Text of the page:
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Article|21 Feb 2023|OPEN
The genomic and epigenetic footprint of local adaptation to variable climates in kiwifruit
Xu Zhang1,2 ,† , Rui Guo1,2 ,† , Ruinan Shen1,2 , Jacob B. Landis3,4 , Quan Jiang1,2 , Fang Liu1 , Hengchang Wang1 , , Xiaohong Yao,1 ,
1CAS Key Laboratory of Plant Germplasm Enhancement and Specialty Agriculture, Wuhan Botanical Garden, the Chinese Academy of Sciences, Wuhan 430074, Hubei, China
2College of Life Sciences, University of Chinese Academy of Sciences, Beijing 100049, China
3School of Integrative Plant Science, Section of Plant Biology and the L.H. Bailey Hortorium, Cornell University, Ithaca, NY 14853 USA
4BTI Computational Biology Center, Boyce Thompson Institute, Ithaca, NY 14853, USA
*Corresponding author. E-mail:,
Both authors contributed equally to the study.

Horticulture Research 10,
Article number: uhad031 (2023)
Views: 40

Received: 26 May 2022
Accepted: 14 Feb 2023
Published online: 21 Feb 2023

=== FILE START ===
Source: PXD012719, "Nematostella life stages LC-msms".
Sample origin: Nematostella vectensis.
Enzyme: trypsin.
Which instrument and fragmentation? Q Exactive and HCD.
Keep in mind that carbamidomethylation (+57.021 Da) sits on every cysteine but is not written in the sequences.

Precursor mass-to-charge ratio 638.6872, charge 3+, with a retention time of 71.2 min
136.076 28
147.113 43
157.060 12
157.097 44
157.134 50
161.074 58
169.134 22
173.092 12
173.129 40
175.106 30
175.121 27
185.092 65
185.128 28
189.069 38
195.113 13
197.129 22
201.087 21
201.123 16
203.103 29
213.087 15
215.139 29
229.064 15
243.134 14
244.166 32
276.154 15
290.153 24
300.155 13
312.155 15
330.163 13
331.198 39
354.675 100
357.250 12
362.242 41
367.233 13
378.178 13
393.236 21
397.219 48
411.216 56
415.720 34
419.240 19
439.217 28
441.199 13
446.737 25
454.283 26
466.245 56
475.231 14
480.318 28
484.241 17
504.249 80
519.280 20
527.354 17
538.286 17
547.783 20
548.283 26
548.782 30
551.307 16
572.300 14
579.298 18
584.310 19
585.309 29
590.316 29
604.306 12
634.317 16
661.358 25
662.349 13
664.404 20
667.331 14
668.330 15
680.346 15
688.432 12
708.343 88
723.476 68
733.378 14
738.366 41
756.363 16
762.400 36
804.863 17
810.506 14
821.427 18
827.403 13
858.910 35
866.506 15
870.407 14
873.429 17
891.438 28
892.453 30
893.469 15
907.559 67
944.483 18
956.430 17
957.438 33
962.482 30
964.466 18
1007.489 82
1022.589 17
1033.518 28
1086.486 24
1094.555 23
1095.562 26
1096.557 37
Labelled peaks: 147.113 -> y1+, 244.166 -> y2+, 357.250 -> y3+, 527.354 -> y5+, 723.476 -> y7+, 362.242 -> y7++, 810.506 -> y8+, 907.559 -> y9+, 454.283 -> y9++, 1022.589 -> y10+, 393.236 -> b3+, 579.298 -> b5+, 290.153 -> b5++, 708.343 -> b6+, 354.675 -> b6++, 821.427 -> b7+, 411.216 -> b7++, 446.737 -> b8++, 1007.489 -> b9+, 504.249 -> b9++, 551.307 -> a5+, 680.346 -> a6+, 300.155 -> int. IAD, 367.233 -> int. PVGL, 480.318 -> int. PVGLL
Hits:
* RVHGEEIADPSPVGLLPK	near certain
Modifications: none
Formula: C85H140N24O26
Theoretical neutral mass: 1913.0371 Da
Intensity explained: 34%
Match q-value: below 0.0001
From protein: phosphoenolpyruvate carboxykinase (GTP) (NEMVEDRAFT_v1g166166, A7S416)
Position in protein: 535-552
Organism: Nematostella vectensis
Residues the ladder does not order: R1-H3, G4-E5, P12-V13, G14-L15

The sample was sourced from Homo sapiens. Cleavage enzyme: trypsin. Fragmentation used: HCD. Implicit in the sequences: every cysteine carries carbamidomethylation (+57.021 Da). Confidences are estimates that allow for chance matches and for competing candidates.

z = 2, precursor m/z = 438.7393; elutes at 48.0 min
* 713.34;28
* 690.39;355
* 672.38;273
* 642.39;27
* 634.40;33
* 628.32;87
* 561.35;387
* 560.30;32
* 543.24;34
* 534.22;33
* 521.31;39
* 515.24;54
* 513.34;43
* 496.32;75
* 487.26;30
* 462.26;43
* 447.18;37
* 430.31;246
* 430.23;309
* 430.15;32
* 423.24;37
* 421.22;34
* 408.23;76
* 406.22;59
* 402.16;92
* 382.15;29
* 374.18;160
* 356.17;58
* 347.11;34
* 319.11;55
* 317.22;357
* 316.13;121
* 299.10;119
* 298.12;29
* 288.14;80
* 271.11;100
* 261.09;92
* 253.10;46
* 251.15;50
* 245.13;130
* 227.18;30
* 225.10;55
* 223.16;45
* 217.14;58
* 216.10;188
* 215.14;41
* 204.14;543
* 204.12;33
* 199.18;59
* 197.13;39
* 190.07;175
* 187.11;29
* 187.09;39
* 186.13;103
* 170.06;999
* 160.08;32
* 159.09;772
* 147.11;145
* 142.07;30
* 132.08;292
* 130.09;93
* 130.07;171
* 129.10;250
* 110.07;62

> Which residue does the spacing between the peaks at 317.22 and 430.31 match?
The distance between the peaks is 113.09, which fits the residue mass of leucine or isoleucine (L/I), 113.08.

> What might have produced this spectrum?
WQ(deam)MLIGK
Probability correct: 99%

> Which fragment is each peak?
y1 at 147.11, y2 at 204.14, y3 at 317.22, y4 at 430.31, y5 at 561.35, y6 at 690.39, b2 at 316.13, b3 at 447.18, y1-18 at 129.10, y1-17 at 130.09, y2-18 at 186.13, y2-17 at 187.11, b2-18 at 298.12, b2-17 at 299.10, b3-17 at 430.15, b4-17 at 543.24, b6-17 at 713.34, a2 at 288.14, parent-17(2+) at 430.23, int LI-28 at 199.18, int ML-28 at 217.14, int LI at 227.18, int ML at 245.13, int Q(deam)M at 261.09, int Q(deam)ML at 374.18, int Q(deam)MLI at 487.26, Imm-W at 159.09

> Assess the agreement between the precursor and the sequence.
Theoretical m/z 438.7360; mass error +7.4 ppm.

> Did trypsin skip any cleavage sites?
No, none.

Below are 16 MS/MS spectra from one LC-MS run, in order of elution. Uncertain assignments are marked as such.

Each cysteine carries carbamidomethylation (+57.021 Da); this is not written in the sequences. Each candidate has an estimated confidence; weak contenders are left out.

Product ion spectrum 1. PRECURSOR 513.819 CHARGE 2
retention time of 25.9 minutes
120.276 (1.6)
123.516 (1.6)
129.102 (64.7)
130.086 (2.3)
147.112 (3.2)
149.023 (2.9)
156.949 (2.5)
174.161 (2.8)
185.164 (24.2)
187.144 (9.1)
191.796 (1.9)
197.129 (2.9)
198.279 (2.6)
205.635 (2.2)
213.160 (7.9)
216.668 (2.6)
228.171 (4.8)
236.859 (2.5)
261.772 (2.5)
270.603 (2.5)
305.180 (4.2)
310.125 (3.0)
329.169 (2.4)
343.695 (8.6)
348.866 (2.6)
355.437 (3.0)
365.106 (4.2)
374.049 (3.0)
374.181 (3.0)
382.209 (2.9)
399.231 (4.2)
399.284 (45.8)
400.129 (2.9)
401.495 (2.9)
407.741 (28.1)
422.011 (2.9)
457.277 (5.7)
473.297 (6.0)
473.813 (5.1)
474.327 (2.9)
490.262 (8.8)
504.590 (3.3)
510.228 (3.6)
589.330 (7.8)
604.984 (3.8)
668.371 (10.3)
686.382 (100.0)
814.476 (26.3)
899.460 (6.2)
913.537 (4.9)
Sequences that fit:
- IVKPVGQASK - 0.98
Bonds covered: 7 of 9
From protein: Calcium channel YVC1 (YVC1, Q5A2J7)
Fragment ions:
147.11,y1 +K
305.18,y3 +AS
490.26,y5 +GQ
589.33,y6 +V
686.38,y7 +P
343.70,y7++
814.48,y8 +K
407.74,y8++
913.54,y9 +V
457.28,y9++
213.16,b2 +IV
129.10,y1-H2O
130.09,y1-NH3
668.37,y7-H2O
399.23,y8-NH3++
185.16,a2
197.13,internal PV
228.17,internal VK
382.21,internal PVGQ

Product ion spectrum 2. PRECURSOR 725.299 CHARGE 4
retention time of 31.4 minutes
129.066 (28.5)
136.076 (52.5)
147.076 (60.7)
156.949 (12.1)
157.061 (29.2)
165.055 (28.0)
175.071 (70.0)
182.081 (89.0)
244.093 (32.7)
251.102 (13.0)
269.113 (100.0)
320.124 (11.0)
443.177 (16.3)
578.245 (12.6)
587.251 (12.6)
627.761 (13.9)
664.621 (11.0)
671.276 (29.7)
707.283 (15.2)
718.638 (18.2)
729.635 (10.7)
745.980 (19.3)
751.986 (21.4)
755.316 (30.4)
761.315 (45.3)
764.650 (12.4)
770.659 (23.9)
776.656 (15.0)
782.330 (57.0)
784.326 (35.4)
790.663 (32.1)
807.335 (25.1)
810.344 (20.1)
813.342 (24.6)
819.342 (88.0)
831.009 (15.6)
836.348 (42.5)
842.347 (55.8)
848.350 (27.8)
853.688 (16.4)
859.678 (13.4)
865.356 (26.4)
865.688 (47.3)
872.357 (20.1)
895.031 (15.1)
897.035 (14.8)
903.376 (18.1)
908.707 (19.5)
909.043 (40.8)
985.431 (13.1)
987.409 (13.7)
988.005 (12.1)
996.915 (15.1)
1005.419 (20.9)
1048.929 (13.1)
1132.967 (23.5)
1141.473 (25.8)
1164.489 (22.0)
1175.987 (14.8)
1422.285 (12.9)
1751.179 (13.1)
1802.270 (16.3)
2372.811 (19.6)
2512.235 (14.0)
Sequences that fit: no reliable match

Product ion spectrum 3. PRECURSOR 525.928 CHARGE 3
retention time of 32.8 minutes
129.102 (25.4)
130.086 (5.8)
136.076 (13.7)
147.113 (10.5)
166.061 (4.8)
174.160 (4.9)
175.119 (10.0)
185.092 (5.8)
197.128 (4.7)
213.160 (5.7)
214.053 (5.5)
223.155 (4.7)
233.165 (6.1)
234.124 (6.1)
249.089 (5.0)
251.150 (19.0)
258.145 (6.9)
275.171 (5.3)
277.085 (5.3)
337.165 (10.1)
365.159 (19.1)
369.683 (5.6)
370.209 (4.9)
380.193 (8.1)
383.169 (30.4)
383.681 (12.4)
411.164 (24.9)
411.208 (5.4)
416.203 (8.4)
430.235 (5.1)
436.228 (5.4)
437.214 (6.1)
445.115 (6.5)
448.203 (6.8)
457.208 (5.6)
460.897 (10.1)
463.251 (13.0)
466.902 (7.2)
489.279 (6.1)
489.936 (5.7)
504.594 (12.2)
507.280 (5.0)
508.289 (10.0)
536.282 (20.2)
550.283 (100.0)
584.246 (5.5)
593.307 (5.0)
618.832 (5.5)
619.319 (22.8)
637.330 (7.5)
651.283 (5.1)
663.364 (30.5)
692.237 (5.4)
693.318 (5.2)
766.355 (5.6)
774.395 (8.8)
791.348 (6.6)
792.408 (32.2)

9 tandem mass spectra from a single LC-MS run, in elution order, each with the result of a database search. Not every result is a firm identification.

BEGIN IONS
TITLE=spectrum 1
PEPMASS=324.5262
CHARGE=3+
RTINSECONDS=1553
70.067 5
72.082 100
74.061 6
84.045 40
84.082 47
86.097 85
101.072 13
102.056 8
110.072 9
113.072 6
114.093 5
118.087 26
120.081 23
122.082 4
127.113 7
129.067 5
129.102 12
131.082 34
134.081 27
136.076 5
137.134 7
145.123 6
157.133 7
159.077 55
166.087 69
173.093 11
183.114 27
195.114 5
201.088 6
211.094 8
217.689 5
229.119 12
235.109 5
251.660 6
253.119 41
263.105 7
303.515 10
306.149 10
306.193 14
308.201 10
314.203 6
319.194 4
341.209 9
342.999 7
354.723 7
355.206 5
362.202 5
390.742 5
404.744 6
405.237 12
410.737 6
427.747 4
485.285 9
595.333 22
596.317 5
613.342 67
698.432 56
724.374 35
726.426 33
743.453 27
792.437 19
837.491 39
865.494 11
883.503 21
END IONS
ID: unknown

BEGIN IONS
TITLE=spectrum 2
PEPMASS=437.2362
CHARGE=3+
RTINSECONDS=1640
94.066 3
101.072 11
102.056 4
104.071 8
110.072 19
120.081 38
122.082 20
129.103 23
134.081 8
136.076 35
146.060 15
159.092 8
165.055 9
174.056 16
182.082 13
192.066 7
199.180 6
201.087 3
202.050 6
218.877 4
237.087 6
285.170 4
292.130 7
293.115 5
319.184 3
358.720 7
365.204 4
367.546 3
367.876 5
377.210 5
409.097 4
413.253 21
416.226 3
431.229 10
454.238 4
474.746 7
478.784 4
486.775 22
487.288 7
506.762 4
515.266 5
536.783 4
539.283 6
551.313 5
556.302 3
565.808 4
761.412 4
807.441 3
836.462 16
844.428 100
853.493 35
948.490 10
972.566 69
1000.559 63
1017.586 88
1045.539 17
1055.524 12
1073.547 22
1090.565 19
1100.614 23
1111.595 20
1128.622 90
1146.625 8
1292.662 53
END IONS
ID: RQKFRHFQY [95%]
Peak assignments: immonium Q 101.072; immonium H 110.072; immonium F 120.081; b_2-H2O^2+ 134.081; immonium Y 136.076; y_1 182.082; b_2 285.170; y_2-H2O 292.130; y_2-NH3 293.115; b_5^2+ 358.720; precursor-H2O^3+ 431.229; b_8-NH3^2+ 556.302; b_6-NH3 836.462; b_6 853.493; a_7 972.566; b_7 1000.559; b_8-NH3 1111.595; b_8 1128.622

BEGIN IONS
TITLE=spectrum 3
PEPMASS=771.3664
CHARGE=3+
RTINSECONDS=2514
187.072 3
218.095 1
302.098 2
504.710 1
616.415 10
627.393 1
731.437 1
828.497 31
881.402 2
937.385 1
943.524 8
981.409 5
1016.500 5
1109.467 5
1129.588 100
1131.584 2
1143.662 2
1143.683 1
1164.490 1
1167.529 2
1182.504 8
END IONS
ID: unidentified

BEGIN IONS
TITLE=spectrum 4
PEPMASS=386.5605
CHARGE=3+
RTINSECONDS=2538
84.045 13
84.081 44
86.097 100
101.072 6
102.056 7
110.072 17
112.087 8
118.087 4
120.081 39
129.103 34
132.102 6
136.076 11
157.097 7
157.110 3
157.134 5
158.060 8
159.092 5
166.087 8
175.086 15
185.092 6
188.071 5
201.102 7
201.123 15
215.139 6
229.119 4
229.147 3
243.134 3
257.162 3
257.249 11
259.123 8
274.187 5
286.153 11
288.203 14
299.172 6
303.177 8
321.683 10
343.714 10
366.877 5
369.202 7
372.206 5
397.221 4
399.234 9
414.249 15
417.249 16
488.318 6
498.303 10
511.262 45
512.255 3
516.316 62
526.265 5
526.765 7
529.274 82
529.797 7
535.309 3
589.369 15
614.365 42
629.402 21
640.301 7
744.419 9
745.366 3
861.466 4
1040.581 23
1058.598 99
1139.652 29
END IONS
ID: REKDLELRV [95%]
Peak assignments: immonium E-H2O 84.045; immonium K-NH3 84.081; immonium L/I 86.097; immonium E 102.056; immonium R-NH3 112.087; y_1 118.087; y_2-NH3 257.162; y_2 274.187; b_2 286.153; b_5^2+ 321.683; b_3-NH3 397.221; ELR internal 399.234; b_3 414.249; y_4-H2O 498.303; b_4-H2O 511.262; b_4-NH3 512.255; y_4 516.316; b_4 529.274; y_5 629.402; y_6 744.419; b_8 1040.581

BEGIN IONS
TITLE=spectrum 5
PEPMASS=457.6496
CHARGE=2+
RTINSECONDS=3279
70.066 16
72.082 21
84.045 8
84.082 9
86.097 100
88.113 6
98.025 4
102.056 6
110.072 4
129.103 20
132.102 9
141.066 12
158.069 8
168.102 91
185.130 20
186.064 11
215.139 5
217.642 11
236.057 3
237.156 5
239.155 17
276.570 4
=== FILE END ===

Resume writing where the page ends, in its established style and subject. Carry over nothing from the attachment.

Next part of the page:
A full understanding of adaptive genetic variation at the genomic level will help address questions of how organisms adapt to diverse climates. Actinidia eriantha is a shade-tolerant species, widely distributed in the southern tropical region of China, occurring in spatially heterogeneous environments. In the present study we combined population genomic, epigenomic, and environmental association analyses to infer population genetic structure and positive selection across a climatic gradient, and to assess genomic offset to climatic change for A. eriantha. The population structure is strongly shaped by geography and influenced by restricted gene flow resulting from isolation by distance due to habitat fragmentation. In total, we identified 102 outlier loci and annotated 455 candidate genes associated with the genomic basis of climate adaptation, which were enriched in functional categories related to development processes and stress response; both temperature and precipitation are important factors driving adaptive variation. In addition to single-nucleotide polymorphisms (SNPs), a total of 27 single-methylation variants (SMVs) had significant correlation with at least one of four climatic variables and 16 SMVs were located in or adjacent to genes, several of which were predicted to be involved in plant response to abiotic or biotic stress. Gradient forest analysis indicated that the central/east populations were predicted to be at higher risk of future population maladaptation under climate change. Our results demonstrate that local climate factors impose strong selection pressures and lead to local adaptation. Such information adds to our understanding of adaptive mechanisms to variable climates revealed by both population genome and epigenome analysis.